When Is Gambling a Problem?

Learn to spot the warning signs of a gambling problem before it starts to impact your relationships, work, finances and mental health.

Gambling becomes a problem when you have trouble stopping. When you spend more than you can afford. And when it begins to negatively impact other areas of your life, like your physical or mental health, school or work performance, finances, and/or your relationships.

People with gambling problems can max out their credit cards, borrow money, and neglect family, work or school obligations. Despite the negative consequences, they may deny that they have a problem, continue to chase their losses, and neglect their family, friends, work, and even themselves.

How to tell if you have a problem

Are you starting to have mixed feelings, like frustration and anxiety, when you think about gambling?

Ignoring your feelings only makes them worse. Eventually, they will begin to affect not just you, but your family and friends, too. Pay attention to how gambling makes you feel and know the warning signs before you develop a problem.

Take the Gambling Self-Assessment Quiz

Problem gambling can happen to anyone no matter their age, gender, race or social status. Find out where you stand against the average gambler.

Take The Quiz

Know the warning signs of a gambling problem

  • Feeling guilty, anxious, frustrated or worried about your gambling
  • Thinking or talking about gambling more than usual
  • Gambling to win back money you’ve lost or thinking that a “big win” is right around the corner
  • Experiencing extreme highs from wins and extreme lows from losses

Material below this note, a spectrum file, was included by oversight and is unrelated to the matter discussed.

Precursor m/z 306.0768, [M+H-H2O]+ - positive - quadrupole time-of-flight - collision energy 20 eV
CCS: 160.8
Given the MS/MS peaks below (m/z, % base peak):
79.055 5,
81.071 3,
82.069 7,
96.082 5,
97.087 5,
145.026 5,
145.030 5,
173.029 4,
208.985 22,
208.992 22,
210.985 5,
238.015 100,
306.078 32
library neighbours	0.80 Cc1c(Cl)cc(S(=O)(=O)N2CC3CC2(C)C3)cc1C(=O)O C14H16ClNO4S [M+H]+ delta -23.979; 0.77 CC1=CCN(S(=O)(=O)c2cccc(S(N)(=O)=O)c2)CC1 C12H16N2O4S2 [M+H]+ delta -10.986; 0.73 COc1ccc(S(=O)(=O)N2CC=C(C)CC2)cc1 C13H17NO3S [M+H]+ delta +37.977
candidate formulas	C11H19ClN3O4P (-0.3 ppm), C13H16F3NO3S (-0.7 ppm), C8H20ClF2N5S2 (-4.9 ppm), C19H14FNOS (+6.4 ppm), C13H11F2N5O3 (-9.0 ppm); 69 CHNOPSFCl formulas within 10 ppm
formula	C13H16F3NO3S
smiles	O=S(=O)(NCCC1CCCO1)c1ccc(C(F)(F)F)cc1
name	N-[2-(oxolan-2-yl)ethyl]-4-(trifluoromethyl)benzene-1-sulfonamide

• Finding it difficult to control or stop gambling, or feeling irritable when you try to stop
  • Feeling a sense of emptiness or loss when you’re not gambling
  • Borrowing money, selling things, committing (or considering committing) criminal acts to obtain money for gambling
  • Having increased debt, unpaid bills, or other financial troubles because of your gambling
  • Gambling to escape personal problems or to relieve feelings of anxiety, depression, anger, or loneliness
  • Gambling instead of attending family or other social functions or neglecting family or household responsibilities because of gambling

Young People and Gambling

Are you a student thinking you might have a gambling problem? Learn more about young people and gambling.

Learn more

Get help for a gambling problem

There’s a treatment centre ready, willing and able to help you.

Find Local Help

Want to take a break from gambling?

Find out how PlaySmart’s Self-Exclusion program can help.

Learn about Self-Exclusion

Get help for a loved one

Get tips, advice and resources to help a loved one with a gambling problem.

Help a Loved One